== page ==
February 11, 2012

ubuntu ~ 'be worthy of the trust of thy neighbor'

this is Monica Ampong.  she is my neighbor.  this photo shows where she lives.  she is the mother of 2 of the jr. youth in our group, 'Gems of Justice'.  the wooden stand next to her is where she sells sachets of water, eggs that her hens lay, and a few other basic items that Ghanaians use for cooking on a daily basis, like hot peppers, tomatoes, gari and spices.  recently, however, she has only been selling water.  her eldest daughter explained that it's because they needed to use the money for school and food to eat so there was no extra money to buy more goods to sell.

directly behind Monica, off to the left, is the area where the family spends most of their time.  this is my favorite area to sit.  it's where the grains are ground, where the food is prepared, where they eat, where the washing and bathing is done, and where all of the joy, reading and relaxation is done.  there is a tree that provides shade -- they move around small benches and stools to accommodate themselves the best they can.

the low wall in that area is used to store water.  it is always very low or empty except when the heavy rains fall.  beyond this area is where the cassava grows and where they have private areas for 'going to the bathroom'.  the open area that is cleared is used for playing soccer and making pottery.

Monica is the first friend here in Ghana with whom i share the spirit of ubuntu.  when i met her, i felt magnetically attracted to her.  i was instantly drawn to her. she is one of the sweetest, humblest souls i have ever met.  she smiles instantly and constantly.  she has worked very hard her entire life and shows no desire for anything beyond what God has bountifully provided.  she demonstrates contentment and radiant acquiescence.  she has 6 children, all of whom are lovely souls with good manners and good natures.  her youngest daughter, magdalene, is the girl i wrote a post about recently; she is a sincere, searching soul with an open heart that is full of receptivity..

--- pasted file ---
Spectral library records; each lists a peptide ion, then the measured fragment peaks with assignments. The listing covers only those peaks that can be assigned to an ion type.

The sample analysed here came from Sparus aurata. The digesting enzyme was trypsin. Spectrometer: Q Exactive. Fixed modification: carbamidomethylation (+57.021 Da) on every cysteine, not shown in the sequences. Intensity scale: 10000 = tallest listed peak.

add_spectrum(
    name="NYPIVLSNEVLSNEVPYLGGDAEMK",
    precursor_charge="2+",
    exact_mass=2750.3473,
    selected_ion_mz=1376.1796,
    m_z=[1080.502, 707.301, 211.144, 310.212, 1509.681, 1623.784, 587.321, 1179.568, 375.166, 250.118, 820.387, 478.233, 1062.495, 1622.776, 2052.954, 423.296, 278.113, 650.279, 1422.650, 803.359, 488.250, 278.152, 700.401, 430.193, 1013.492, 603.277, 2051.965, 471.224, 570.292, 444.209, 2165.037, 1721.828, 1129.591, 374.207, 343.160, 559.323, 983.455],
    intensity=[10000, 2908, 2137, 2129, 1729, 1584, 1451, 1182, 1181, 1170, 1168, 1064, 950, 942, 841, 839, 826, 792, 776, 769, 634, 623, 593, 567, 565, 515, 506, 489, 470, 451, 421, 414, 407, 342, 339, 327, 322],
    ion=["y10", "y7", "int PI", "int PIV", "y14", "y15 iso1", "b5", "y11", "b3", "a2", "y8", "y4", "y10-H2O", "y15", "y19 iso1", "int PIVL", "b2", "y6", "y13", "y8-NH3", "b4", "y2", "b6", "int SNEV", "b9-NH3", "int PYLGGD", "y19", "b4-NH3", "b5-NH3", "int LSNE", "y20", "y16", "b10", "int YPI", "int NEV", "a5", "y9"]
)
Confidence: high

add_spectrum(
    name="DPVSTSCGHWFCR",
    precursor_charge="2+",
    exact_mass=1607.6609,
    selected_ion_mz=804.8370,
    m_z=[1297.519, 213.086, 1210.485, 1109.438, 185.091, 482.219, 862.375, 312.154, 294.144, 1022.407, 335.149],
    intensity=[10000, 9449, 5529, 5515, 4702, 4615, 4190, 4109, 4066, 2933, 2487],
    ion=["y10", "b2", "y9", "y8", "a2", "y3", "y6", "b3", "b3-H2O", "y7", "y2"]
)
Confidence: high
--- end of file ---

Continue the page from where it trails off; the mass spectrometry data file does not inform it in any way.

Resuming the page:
i am one to hug and show a lot of affection but she is not.  now when she sees me walking along the dirt road which leads to her compound, she jumps up and comes to greet me with a hug. :)  she speaks little english so i rely on her eldest daughter to translate a lot of what we say to each other.  our most recent time together was spent sharing a YouTube video about keyhole gardening.  she and her family already grow cassava but they have difficulty growing any vegetables because the chickens eat the seeds they plant.  they haven't devised a way to raise a garden bed or secure it with chicken wire.  Monica's children and the rest of the jr. youth are excited to begin a sustainable garden on her land.  i, too, am excited to be part of something that will contribute to economic and ecological development in this neighborhood..
Monica with her husband, Francis

trust has been the most significant thing that we've developed.  it is an invisible force that leads to incalculable results.  a few examples are: i don't have to wonder if she's giving me less vegetables than for what i am paying.  she lets her children come to my home many days a week, even late into the night, with unquestioned support and acceptance.  i make suggestions (like the keyhole gardening) or demonstrate acts of generosity and she knows my intentions are pure..  trust is the vital link and gateway for well-being and security in this world -- and it cannot result except through unity -- which, to me, translates into the way of 'ubuntu': a very practical, interdependent, interconnected way of living with each other in a community.  i am grateful for knowing Monica and being able to live in an African neighborhood, sharing the spirit of 'ubuntu' with my African sister:
Tutu further explained Ubuntu in 2008:[4]
One of the sayings in our country is Ubuntu – the essence of being human. Ubuntu speaks particularly about the fact that you can't exist as a human being in isolation. It speaks about our interconnectedness. You can't be human all by yourself, and when you have this quality – Ubuntu – you are known for your generosity. We think of ourselves far too frequently as just individuals, separated from one another, whereas you are connected and what you do affects the whole World. When you do well, it spreads out; it is for the whole of humanity.
Nelson Mandela explained Ubuntu as follows:[5]
A traveller through a country would stop at a village and he didn't have to ask for food or for water. Once he stops, the people give him food, entertain him. That is one aspect of Ubuntu, but it will have various aspects. Ubuntu does not mean that people should not enrich themselves. The question therefore is: Are you going to do so in order to enable the community around you to be able to improve?

No comments:

Post a Comment